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•Re: Re: Tact and the Monastery

by merlyn (Sage)
on Sep 15, 2002 at 00:34 UTC ( #197959=note: print w/ replies, xml ) Need Help??


in reply to Re: Tact and the Monastery
in thread Tact and the Monastery

My rule is that a temporary variable is fine if it can be related to the application in some way, and not just an artifact of optimization. One way to tell is if you can give it a truly meaningful name. If you can't, see if you can eliminate it.

-- Randal L. Schwartz, Perl hacker


Comment on •Re: Re: Tact and the Monastery
Re: •Re: Re: Tact and the Monastery
by rir (Vicar) on Sep 15, 2002 at 05:56 UTC
    My rule is that a temporary variable is fine if it can be related to the application in some way, and not just an artifact of optimization.
    One way to tell is if you can give it a truly meaningful name. If you can't, see if you can eliminate it.

    There is sense & beauty in that. But it does require a high degree of Perl knowledge.

    Corollaries can be derived.

    Temporary variables should be named so that it is obvious that they are temporaries.

    Temporary variables should be scoped to advertise their ephemeral nature.

    For those who can't readily parse dense Perl temporary variables are like the x modifier to m//.

Variable Naming
by rir (Vicar) on Sep 18, 2002 at 02:48 UTC
    a temporary variable is fine if it can be related to the application in some
    way, ... One way to tell is if you can give it a truly meaningful name. If you can't,
    see if you can eliminate it.

    From early on I have been a believer in good names. The above as inspired me to
    raise the level of quality I try to achieve in naming. A good name should
    clarify obscure/advanced/complex/efficient 1 code by expressing what the variable
    should be.

    It is going to be tough to break the habit of using result for return values.


    1 Choose one. Define yourself.

      Here is a example of trying to learn from our betters and getting confused. The node Randal does it again refers to an article by Randal Schwartz.

      I found this snippet of code that uses a variable name $old_flag.
      sub wanted { return unless -f $_; my $old_flag = -M $_ > 180 ? 'old' : 'new'; $ages{$File::Find::dir}{$old_flag}++; }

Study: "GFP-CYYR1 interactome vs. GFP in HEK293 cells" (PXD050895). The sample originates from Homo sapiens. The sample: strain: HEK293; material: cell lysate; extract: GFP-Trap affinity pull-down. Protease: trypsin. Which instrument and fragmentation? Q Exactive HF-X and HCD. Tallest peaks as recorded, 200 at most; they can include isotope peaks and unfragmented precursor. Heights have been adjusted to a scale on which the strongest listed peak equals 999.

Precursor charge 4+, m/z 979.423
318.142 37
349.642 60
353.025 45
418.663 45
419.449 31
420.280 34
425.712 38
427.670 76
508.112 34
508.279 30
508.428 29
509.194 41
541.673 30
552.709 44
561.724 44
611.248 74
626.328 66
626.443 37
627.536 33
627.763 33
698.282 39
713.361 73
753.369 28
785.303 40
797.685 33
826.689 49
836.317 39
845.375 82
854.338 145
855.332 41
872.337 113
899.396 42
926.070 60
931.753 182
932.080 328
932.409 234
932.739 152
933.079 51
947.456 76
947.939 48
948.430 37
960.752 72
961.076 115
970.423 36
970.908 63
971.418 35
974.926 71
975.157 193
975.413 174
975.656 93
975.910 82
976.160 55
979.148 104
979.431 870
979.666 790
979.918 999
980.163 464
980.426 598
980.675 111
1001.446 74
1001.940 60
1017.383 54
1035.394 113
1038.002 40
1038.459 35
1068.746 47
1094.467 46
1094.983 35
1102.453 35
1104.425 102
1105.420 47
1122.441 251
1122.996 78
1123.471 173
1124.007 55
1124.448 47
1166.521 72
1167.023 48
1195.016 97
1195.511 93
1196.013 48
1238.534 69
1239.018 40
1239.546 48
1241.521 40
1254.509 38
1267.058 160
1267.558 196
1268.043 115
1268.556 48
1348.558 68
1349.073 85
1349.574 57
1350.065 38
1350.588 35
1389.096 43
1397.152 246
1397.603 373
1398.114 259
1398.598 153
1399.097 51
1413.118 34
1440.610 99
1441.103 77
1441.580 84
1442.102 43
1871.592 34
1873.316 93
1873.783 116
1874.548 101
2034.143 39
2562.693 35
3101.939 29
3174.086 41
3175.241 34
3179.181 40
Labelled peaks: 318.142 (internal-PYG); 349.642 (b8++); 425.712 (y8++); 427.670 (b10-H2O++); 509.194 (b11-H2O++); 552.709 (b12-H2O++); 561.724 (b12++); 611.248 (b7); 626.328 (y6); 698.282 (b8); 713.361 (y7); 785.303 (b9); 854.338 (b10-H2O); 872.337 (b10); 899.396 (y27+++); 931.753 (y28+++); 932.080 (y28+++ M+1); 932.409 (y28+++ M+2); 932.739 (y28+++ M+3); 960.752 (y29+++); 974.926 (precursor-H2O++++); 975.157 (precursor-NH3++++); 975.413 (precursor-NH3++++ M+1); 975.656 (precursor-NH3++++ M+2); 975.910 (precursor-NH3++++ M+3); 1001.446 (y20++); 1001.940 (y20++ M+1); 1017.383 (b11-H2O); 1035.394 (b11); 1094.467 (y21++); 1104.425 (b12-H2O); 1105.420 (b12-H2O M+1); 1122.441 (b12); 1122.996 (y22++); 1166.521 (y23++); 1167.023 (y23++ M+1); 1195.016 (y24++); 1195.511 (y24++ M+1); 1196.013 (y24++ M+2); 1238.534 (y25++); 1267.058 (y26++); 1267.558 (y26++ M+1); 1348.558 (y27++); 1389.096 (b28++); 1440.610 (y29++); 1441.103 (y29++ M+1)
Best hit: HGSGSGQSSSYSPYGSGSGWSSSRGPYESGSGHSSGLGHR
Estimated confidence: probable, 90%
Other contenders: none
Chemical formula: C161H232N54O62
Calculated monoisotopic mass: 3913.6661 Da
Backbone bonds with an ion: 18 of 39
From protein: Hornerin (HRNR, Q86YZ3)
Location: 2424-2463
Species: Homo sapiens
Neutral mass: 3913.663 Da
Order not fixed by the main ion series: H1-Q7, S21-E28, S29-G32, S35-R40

My confusion arises because I would have expected $old_flag to hold a true/false value. Shouldn't this variable be named something like $age_status. This would make it "sound" better to say : $age_status is new or old.

      How should this be handled?

        sub wanted { return unless -f $_; my $old_flag = -M $_ > 180 ? 'old' : 'new'; $ages{$File::Find::dir}{$old_flag}++; }
        Likely this is in a little script and I'd have no
        complaint
        with its expeditious style. Something of the
        thank-goodness-I-got-it-to-work style with which I am quite
        familiar.

        There is certainly a trap of believing variable names.
        Like believing the documentation.

        This looks like code that was refactored because the
        routine name also seems to reflect a time when the author
        was going to use a boolean return here and effect his count
        elsewhere.

        If this was part of a larger body of code...
        My first concerns, assuming it does what is wanted, are:

        • Is 180 magic?
        • Where did %ages come from?
        • Are 'old' and 'new' magical, Hash keys can be a difficult call on magicalness.
        • Is the routine name okay. Maybe a leading underscore.

        The $old_flag might make my list, a meaningless name like
        $var seems better. But it is an issue for only two lines.

        I would consider inlining:

        # untested if ( -f $file) { $age{$File::Find::dir}{ -M $file < 180 ? 'old' : 'new' }++; }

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